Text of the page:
Jay Stanley, author of the 2023 ACLU report, tells WIRED that he is concerned by the hundreds of unexplained drone flights listed by the department. “Considering how novel and sensitive this technology is, they—and other departments—should be scrupulous in their attention to detail when logging these activities,” he says. Nevertheless, Stanley believes that the department should still be “commended” for the amount of transparency that it does have.

Post-January 6th deplatforming reduced the reach of misinformation on Twitter

In Nature (subscription required but summary below from UC Riverside News), researchers from the George Washington University, University of California, Riverside, Duke University, and Northeastern University used a panel of more than 500,000 active Twitter users and natural experimental designs to evaluate the effects of Twitter’s ban of 70,000 misinformation traffickers in response to the violence at the US Capitol on 6 January 2021 and found that the ban reduced the number of misinformation posts and pushed many of the disinformation traffickers off the platform.

The researchers analyzed a panel of about 550,000 Twitter users in the United States who were active during the 2020 election cycle. This information was acquired by David Lazer, the corresponding author of the study who is a professor of political science and computer and information science at Northeastern University in Boston. (Twitter was renamed X after it was acquired by billionaire Elon Musk in late 2022)

A research team from Lazer’s laboratory collected Twitter posts through Twitter’s application programming interface, or API, which is a set of programmatic tools that allowed researchers to interact with Twitter's platform and gather tweets and other information about users of the platform. The users in the panel were verified as real people by cross-referencing with voter registration data.

The analysis found that those who had followed one or more of the 70,000 who were de-platformed had been more frequent tweeters of URLs (Internet addresses) known to disseminate misinformation when compared with others in the panel of users. But after the de-platforming occurred between Jan. 6 and 12, 2021, these followers on average tweeted fewer misinformation URLs than the averages for the whole panel.

The research also identified about 600 “super sharers” of misinformation in the panel who were in the top 0.1 percent of misinformation sharers in the months leading up to the Jan. 6 insurrection. The analysis found their ranks dropped by more than half after the de-platforming. Similarly, some 650 Q-Anon sharers in the panel dropped to about 200 two weeks after the de-platforming.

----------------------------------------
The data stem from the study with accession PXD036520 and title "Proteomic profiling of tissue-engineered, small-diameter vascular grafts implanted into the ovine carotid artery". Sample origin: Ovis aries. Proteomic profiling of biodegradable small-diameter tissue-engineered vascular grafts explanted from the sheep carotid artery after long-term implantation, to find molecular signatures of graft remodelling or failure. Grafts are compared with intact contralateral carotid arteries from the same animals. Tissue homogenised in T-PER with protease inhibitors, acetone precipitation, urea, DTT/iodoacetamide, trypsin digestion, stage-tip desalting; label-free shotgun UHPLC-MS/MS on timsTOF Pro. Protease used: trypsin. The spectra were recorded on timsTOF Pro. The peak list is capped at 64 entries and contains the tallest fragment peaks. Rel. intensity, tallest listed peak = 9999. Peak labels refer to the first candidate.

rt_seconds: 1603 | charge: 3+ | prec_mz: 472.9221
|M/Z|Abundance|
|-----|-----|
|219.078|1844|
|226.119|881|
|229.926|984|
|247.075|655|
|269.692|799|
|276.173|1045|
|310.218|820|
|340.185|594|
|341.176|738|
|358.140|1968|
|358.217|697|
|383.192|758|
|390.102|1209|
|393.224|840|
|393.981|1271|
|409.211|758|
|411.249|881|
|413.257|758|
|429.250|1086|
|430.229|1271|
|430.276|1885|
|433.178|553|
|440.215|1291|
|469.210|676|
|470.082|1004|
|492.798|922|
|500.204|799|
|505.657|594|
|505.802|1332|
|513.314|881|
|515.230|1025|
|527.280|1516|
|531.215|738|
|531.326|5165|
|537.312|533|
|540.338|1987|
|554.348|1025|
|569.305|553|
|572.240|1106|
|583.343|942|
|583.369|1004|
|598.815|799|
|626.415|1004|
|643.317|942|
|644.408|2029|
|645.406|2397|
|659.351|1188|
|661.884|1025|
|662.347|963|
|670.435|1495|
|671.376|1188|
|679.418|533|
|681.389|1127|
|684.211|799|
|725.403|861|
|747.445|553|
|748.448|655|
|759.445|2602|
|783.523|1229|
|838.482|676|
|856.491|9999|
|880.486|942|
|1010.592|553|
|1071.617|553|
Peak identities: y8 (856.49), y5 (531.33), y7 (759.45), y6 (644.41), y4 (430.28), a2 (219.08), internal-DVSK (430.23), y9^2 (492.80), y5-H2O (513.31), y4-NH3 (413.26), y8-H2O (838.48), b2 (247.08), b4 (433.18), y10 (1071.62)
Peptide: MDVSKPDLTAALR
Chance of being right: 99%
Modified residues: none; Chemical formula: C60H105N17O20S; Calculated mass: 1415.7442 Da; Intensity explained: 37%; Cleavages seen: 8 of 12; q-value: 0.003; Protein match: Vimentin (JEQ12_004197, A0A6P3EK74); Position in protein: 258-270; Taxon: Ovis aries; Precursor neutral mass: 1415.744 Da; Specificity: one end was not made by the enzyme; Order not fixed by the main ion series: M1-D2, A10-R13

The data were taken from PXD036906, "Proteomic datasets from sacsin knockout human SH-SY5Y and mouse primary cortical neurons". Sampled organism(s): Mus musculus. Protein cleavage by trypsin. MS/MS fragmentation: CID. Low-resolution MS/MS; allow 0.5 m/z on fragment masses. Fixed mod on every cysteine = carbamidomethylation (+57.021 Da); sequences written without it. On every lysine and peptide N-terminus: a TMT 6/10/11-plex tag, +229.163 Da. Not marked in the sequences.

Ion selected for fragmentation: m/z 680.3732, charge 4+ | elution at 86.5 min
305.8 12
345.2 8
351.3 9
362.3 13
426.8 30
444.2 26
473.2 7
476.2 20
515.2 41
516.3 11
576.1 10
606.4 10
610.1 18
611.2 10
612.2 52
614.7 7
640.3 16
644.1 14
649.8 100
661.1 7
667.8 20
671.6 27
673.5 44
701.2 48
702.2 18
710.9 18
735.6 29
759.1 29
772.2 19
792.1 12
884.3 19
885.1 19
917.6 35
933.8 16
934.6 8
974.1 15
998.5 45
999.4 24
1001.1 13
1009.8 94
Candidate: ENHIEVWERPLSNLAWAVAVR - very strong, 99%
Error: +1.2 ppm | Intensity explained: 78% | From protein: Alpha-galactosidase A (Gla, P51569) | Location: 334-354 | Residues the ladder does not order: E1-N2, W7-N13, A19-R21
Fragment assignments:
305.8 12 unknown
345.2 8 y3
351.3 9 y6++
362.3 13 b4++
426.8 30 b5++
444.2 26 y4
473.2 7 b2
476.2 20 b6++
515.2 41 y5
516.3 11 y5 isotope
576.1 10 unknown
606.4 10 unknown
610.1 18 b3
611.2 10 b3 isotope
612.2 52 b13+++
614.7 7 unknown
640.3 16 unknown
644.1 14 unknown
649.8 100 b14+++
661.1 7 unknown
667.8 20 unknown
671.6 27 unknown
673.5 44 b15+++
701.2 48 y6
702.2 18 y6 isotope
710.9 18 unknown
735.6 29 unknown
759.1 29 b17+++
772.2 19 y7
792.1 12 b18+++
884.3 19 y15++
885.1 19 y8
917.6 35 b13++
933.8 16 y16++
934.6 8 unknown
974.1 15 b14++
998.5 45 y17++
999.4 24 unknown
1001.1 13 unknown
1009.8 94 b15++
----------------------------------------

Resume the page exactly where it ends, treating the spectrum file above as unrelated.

When monitoring their platforms, social media companies face a tradeoff between private economic interests and the public interest, said Diogo Ferrari, co-author of the paper and a UCR assistant professor of political science. Fake news posts increase engagement, which helps a platform’s bottom line. But curbing it “is good for democracy and democratic governance,” he said.

Misinformation poses a bigger threat to democracy than you might think

In Nature, researchers from the University of Western Australia, King’s College London, University of Cambridge, Australian National University, University of Melbourne, Harvard University, and the Unversity of Potsdam write that the mechanisms to protect the public against misinformation have been undermined given the rise in populist movements over the past few years and efforts bolstered by facts and logic-based information are needed to counter this trend to protect democracy.

To be proactive — for example, if the misinformation is anticipated but not yet disseminated — psychological inoculation is a strong option that governments and public authorities can consider using. Inoculation involves a forewarning and a pre-emptive correction — or ‘prebunking’ — and it can be fact-based or logic-based.

To illustrate the former, the US administration led by President Joe Biden pre-empted Russian President Vladimir Putin’s justification for invading Ukraine in February 2022. In a public communication, citizens in several countries were forewarned. The administration explained how Putin would seek to make misleading claims about Ukrainian aggression in the Donbas region to rationalize his decision to invade, which might have served to limit the international community’s willingness to believe Putin’s claims when they were subsequently made.